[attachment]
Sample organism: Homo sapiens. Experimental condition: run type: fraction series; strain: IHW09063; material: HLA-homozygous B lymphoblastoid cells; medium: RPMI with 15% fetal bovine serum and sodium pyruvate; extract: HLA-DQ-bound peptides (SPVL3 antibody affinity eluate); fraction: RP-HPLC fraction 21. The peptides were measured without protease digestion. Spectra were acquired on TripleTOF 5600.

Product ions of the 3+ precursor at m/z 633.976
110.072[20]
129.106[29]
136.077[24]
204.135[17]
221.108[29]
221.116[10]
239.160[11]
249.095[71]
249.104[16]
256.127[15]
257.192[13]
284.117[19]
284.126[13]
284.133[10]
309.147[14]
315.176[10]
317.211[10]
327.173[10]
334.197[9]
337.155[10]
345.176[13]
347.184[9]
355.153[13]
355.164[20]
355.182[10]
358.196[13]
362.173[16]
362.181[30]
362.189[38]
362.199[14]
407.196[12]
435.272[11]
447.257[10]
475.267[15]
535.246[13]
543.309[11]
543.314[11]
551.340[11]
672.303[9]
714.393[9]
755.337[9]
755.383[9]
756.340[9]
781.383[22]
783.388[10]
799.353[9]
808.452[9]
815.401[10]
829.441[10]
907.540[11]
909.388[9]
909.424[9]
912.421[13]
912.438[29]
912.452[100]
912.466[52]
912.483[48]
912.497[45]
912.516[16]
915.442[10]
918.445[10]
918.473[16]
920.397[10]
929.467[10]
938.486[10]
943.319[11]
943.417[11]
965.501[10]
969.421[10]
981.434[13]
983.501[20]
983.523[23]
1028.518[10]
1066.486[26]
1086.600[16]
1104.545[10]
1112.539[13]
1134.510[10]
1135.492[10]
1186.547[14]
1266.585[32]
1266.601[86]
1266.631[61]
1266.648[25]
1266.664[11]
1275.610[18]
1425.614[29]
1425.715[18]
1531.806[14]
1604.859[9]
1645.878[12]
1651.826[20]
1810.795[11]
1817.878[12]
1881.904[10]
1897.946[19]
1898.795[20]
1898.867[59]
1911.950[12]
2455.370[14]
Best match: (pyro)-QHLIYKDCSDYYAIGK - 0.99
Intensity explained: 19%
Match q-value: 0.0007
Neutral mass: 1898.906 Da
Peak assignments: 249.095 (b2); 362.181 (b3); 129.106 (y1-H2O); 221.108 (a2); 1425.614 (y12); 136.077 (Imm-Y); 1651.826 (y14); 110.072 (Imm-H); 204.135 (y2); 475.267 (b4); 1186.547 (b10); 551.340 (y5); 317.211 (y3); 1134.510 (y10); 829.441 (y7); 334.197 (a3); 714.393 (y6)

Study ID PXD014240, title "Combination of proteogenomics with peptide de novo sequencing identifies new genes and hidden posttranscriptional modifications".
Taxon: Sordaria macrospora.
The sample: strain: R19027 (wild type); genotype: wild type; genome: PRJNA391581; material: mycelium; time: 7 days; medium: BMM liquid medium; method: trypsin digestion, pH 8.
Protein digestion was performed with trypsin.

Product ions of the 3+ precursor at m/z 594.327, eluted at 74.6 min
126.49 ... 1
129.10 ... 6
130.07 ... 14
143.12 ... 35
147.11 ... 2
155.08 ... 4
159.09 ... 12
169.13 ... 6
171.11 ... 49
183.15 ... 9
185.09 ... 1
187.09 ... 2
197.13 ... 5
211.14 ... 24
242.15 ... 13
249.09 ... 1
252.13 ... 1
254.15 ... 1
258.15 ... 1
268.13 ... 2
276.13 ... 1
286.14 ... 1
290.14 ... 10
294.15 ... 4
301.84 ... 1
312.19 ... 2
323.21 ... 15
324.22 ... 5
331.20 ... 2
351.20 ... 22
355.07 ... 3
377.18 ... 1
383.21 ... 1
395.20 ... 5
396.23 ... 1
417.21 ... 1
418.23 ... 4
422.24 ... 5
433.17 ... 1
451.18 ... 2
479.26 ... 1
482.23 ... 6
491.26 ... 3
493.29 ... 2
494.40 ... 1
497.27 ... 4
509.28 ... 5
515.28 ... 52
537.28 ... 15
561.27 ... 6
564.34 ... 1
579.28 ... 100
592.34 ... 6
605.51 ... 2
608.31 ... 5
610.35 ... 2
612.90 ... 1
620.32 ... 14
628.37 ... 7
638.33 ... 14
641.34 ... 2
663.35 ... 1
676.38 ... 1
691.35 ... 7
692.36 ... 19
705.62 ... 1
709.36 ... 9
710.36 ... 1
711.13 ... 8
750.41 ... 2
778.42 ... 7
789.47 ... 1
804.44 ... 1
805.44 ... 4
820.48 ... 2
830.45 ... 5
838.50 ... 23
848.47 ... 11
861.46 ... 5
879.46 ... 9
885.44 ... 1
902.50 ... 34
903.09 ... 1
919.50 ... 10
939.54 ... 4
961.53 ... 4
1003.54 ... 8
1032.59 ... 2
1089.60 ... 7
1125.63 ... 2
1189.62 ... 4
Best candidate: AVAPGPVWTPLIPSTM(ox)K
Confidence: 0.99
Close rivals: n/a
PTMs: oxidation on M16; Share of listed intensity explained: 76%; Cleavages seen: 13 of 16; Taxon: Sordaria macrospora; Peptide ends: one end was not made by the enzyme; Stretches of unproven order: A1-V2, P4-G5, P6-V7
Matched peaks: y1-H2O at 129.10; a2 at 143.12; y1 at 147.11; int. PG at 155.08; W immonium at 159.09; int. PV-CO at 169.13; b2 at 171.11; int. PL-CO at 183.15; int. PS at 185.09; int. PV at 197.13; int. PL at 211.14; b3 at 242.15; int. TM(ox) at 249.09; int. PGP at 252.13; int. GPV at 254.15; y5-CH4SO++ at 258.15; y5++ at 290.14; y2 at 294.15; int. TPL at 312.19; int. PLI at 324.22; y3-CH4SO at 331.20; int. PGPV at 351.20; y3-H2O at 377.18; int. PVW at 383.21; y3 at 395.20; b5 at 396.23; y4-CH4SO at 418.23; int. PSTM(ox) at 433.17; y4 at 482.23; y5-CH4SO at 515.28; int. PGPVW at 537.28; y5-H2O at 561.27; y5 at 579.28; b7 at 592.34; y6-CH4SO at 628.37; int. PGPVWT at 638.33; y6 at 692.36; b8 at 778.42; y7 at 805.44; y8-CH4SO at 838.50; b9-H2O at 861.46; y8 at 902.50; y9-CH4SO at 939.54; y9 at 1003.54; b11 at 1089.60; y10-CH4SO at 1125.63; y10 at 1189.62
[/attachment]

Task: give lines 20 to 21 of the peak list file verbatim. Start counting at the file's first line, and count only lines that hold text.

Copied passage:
327.173[10]
334.197[9]